Alice Tarzariol was born in Veneto, attended the university in Udine for her Bachelor’s and Master’s programmes and then joined the University of Klagenfurt to pursue her doctoral studies. Her work on logic is attracting international attention, as illustrated by her recent success at the International Conference on Logic Programming, where she won the Best Student Paper Award. We spoke to her about her path to Computer Science.
The manifold job prospects were the decisive factor for Alice Tarzariol, who researches and teaches as a doctoral student and university assistant at the Department of Artificial Intelligence and Cybersecurity at the University of Klagenfurt, leading her to opt for a degree in Computer Science. For this, Alice Tarzariol went to the Università degli Studi di Udine. After completing her Bachelor’s degree, she was fascinated by the potential of artificial intelligence, bringing her to continue with a Master’s degree programme – and chose the double-degree programme jointly run with the University of Klagenfurt. “Originally, I decided to study Computer Science since it was a safe future option for me, compared for example to Mathematics. I wasn’t sure whether that would have been my path, but I knew that I would have found a good job with it even after graduating with a BA. However, the more I learned about it, the more the topic fascinated me, leading me to continue my studies”, she tells us.
Alice Tarzariol is currently completing her doctorate at the University of Klagenfurt. Her research topic is situated in the field of knowledge representation and reasoning. “Logic programming has a huge potential for expressing in an elegant and simple way configuration problems, which industries address every day in their production phases”, she explains. “However, writing an efficient logic program is not an easy thing. For this reason, in my research I apply machine learning techniques to improve the efficiency of existing programs exploiting hidden properties that are difficult to catch”. With the groundwork for her thesis firmly in place, Alice Tarzariol plans to use the remaining year to refine her work even further. Some of her papers have already been published at top conferences and in high-ranking journals – such as the International Joint Conference of Artificial Intelligence and the Machine Learning Journal. Most recently, she received the Best Student Paper Award at the International Conference on Logic Programming in Haifa/Israel.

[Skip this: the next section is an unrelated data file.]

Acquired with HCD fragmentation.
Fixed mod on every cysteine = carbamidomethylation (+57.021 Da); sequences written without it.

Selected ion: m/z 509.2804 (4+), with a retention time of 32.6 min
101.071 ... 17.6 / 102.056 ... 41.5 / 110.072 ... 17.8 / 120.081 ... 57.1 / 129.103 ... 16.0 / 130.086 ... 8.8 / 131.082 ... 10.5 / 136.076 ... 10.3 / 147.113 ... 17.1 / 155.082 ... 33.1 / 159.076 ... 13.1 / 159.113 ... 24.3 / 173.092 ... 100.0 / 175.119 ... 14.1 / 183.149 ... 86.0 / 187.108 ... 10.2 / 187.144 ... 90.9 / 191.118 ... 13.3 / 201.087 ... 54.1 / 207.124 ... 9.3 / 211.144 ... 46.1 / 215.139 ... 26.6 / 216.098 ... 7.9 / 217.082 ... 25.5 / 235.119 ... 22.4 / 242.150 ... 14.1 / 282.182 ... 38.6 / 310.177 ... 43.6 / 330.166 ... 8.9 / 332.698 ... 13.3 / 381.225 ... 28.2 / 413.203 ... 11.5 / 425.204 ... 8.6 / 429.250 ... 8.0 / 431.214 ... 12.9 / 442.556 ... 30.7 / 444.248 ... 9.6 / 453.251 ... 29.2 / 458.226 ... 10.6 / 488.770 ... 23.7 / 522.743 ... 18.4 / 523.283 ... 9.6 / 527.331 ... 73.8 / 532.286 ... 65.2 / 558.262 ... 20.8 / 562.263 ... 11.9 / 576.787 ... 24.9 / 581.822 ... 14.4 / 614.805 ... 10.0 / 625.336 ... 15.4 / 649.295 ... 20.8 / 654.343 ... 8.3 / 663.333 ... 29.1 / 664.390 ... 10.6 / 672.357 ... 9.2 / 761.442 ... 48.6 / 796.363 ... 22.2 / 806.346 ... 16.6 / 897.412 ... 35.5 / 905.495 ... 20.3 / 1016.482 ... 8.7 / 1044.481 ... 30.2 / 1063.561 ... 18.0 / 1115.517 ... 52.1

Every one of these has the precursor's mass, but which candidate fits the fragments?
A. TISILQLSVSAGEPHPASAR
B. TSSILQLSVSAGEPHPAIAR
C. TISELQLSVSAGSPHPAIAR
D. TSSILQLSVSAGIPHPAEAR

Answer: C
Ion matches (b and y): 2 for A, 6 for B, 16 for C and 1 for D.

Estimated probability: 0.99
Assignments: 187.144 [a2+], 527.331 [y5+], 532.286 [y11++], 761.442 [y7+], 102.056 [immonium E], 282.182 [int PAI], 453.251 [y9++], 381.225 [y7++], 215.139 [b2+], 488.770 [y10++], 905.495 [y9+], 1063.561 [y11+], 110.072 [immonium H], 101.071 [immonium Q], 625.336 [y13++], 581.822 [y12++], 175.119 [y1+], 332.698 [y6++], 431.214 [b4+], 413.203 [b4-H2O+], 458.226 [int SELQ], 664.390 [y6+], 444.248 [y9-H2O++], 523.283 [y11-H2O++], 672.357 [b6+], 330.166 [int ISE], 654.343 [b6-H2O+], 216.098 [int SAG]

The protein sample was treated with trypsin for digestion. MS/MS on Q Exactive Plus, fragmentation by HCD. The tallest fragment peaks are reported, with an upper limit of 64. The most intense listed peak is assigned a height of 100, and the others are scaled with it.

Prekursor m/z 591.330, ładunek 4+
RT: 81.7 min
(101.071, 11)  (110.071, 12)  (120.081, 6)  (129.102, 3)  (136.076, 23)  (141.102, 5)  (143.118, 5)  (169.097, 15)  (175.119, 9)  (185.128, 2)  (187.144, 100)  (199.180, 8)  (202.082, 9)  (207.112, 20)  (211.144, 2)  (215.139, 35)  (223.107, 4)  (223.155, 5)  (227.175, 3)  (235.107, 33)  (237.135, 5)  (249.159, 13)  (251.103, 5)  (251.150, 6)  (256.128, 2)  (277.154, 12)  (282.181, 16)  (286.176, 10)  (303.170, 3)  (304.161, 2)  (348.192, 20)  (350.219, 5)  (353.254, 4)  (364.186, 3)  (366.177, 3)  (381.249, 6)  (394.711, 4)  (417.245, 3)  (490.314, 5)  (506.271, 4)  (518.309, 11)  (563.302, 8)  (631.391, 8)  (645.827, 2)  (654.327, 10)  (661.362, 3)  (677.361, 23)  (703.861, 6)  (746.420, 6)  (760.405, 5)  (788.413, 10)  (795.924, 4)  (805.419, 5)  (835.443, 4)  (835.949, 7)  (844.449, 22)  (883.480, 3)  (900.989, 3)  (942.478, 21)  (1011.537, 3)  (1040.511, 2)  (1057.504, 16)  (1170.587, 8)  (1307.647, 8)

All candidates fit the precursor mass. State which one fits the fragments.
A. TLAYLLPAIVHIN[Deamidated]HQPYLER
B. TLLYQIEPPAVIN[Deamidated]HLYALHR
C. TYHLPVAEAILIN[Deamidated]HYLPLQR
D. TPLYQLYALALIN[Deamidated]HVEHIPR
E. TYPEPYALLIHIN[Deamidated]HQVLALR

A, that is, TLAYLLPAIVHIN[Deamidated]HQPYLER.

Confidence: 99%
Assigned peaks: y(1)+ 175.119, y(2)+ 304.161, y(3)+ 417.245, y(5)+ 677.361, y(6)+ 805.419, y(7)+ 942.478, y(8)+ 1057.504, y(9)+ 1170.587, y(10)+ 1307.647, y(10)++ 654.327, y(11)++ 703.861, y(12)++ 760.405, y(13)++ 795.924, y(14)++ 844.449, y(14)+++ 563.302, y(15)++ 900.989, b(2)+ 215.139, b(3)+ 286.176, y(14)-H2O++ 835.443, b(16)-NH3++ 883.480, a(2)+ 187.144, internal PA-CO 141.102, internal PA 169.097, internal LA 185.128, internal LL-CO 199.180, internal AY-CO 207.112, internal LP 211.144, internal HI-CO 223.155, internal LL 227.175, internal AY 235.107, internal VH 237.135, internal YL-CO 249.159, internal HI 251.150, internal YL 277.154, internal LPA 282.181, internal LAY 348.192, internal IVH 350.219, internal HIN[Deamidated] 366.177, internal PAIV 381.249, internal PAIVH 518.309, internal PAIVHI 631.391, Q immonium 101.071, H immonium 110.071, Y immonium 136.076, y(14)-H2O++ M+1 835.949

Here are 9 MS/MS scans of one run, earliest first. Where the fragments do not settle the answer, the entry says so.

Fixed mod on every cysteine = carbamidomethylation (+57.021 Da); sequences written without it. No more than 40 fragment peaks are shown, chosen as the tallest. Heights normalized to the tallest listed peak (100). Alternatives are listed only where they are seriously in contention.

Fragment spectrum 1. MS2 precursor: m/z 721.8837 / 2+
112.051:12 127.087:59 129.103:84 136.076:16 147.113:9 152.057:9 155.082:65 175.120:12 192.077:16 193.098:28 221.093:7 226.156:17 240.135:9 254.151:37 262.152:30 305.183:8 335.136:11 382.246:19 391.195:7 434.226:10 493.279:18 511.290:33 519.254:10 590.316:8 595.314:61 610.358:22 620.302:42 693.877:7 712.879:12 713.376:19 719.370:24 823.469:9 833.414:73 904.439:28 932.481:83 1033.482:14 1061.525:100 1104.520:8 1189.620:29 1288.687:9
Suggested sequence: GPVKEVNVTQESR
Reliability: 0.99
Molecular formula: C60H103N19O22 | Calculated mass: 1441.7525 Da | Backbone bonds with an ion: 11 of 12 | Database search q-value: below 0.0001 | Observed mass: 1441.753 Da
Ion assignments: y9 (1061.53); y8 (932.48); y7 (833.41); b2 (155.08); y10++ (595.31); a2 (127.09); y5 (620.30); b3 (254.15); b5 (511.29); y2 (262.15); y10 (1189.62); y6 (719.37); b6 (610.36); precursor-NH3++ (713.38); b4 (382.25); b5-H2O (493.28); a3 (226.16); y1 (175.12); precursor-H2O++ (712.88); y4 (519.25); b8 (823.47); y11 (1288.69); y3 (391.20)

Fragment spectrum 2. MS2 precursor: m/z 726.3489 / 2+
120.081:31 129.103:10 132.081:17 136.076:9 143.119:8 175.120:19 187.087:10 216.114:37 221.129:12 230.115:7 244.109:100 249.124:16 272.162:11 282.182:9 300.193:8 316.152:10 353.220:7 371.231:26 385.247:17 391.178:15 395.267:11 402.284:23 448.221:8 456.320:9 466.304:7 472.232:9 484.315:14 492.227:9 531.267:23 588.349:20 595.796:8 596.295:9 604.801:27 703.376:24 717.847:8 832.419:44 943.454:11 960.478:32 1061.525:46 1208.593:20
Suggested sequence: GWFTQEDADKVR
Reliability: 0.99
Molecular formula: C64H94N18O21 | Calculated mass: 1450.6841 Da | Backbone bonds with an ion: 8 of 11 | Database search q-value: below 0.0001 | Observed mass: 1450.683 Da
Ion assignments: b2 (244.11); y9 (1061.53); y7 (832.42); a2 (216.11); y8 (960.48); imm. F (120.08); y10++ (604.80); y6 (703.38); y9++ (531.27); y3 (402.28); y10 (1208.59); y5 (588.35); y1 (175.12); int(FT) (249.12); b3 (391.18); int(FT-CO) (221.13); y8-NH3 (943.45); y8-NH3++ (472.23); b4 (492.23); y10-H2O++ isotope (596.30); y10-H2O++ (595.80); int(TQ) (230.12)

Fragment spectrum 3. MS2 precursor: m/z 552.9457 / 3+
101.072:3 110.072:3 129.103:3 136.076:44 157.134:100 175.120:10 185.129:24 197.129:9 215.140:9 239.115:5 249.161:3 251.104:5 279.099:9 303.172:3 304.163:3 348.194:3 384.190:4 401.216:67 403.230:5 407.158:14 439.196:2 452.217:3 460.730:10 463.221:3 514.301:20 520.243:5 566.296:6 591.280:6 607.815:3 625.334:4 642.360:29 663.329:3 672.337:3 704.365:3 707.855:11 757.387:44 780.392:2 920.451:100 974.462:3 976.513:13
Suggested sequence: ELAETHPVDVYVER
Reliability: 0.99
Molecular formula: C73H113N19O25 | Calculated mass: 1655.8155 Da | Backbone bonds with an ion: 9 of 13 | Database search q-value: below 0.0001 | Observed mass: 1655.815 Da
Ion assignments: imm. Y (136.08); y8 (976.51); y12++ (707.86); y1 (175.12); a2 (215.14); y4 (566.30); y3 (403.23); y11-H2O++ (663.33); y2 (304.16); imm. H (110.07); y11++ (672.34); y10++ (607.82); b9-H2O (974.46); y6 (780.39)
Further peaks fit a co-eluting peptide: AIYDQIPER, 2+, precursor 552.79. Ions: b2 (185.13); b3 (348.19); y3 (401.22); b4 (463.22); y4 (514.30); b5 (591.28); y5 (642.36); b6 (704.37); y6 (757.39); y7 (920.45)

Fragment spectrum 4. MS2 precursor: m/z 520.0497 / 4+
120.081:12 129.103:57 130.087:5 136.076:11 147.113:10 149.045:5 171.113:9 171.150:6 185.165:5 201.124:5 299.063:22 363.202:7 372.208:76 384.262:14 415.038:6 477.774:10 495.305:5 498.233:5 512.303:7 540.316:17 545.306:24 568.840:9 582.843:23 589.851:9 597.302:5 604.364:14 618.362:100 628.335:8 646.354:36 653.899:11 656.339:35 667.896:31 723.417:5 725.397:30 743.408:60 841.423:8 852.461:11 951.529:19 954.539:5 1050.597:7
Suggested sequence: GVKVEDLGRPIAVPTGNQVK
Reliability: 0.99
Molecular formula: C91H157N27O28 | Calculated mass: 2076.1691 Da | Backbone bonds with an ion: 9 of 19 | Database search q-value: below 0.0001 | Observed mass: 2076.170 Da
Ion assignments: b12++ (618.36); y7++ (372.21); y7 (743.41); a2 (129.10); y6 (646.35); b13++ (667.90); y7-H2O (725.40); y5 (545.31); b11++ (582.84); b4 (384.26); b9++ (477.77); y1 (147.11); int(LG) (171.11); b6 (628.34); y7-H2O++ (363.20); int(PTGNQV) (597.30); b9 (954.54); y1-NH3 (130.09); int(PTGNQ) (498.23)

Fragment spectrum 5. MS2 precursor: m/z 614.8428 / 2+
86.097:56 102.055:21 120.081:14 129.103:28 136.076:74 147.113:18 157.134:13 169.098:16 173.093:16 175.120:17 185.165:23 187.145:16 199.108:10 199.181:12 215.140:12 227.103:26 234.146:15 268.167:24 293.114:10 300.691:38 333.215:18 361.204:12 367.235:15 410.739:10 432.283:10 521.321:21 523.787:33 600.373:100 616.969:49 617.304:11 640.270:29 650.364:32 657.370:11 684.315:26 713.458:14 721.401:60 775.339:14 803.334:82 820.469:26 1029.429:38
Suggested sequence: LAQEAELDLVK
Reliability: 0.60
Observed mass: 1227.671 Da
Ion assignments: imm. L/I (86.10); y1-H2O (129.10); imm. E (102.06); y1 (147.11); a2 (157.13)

Prior to embarking on her studies, Alice Tarzariol could not have imagined what the subject of Computer Science would have in store for her. “At my high school, the emphasis was mainly on the field of Economics. It was thanks to my Computer Science and Math teachers that I started to be interested in the topic; then, at the University, I got hooked on the subject and realized that Computer Science is more than programming, programming, programming”, says Alice Tarzariol, who was always very keen on the subject of Mathematics. In the meantime, she has landed where her talent can be put to best use – in the logic area of Computer Science. We ask her whether she ever found it a hindrance or indeed a benefit to be a woman studying in a field that – to this day – is dominated by men, and we are told: “I have heard of this being an issue, but in all honesty I can say: It did not and still does not have any significance for me. I have never encountered any difference and I feel fully integrated.”
Alice Tarzariol would ideally like to continue her academic career, even though this is the more difficult path and many details are unpredictable, especially due to short-term contracts. “My heart tells me that I would like to continue this adventure. Partly, because I love to teach”, she emphasises. Industry, on the other hand, offers better security and plenty of opportunities for professional development. “So far, I have always been offered interesting positions. I trust that the right thing will come along again at the right time”, Alice Tarzariol remains confident.
What motivates you to work in science?
It is fascinating to identify, formulate and try to solve new challenges every time, extending our current knowledge by discovering something entirely novel.
Do your parents understand what it is you are working on?
Not really, but they always provide me fully support during my research and that’s the important thing to me.
What’s the first thing you do in the morning?
It depends on what there is on my to-do list. In general, I start with the task I feel least inclined to do. This approach has helped me to progress on my research, especially during tough time.
Do you have proper holidays? Without thinking about your work?
Yes, it is necessary for me to keep a fresh mind and try to solve problems using a different perspective.
What makes you furious?
Dealing with unreasonable people, who are unwilling to understand others.
And what calms you down?
Having a walk in a quite area or spending time with my boyfriend.
What are you afraid of?
The uncertainty of the future.
What are you looking forward to?
Tackling the next challenge.